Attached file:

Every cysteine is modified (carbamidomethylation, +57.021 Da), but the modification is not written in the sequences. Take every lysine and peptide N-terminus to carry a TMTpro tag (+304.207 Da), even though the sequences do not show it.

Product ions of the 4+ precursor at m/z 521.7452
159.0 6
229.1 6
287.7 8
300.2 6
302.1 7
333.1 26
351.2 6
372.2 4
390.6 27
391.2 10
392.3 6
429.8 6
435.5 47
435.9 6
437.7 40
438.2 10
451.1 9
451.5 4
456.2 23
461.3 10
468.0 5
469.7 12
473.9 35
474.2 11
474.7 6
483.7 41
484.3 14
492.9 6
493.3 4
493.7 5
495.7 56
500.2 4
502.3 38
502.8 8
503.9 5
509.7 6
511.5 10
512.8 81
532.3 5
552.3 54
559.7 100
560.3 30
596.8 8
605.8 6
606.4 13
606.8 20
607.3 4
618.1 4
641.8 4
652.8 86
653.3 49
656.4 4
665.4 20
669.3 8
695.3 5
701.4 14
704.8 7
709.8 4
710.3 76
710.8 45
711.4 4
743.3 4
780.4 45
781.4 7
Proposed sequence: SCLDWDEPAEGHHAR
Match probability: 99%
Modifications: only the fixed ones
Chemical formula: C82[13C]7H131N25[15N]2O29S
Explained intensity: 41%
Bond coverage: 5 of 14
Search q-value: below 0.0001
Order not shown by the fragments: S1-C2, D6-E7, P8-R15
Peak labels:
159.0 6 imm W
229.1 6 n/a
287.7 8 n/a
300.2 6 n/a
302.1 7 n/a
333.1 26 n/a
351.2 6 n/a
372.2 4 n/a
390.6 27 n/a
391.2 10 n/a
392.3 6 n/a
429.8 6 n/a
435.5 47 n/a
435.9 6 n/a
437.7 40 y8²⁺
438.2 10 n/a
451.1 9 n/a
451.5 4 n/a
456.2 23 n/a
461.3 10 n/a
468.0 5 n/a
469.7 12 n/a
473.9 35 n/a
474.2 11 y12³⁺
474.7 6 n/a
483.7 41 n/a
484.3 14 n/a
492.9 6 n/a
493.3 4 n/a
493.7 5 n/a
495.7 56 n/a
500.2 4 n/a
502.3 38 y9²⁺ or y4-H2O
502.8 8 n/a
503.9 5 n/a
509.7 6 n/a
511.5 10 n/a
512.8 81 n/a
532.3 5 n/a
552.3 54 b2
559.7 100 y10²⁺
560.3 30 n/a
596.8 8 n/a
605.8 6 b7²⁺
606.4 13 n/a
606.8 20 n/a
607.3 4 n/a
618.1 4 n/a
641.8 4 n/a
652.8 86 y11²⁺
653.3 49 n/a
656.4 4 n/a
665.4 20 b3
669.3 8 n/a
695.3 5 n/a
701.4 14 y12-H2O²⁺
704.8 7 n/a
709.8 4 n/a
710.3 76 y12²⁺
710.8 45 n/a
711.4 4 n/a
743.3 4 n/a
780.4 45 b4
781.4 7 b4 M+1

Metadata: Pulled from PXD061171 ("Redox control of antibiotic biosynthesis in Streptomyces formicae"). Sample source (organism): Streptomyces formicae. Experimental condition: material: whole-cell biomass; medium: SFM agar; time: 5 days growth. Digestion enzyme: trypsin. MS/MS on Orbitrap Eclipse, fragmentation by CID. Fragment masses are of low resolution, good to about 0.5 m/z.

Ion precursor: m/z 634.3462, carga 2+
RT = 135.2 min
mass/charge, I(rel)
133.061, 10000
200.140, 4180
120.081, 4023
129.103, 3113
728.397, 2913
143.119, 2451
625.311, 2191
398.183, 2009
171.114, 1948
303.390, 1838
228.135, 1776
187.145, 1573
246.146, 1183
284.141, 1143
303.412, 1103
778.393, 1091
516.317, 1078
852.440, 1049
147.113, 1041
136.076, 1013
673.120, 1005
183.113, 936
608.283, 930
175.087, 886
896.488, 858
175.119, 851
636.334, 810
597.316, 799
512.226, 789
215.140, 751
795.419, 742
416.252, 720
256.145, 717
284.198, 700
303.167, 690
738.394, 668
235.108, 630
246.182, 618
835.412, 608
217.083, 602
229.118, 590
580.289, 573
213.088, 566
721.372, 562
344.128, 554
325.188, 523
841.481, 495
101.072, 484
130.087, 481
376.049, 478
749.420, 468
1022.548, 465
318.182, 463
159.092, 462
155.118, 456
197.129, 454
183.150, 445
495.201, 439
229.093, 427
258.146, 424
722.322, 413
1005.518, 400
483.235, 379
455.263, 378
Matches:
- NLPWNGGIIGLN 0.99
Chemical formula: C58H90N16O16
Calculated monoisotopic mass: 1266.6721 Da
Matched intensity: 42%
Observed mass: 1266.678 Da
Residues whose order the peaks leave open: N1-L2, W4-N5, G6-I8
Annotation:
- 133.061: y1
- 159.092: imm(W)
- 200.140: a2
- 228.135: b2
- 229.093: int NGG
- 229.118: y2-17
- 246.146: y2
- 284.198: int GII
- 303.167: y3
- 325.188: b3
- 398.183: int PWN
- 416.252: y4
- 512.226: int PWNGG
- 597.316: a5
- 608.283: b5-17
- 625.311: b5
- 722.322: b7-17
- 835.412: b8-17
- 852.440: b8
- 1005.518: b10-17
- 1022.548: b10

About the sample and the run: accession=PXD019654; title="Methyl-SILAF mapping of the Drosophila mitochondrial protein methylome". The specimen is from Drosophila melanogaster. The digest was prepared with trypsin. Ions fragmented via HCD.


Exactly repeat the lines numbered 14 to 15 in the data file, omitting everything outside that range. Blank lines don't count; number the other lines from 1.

429.8 6
435.5 47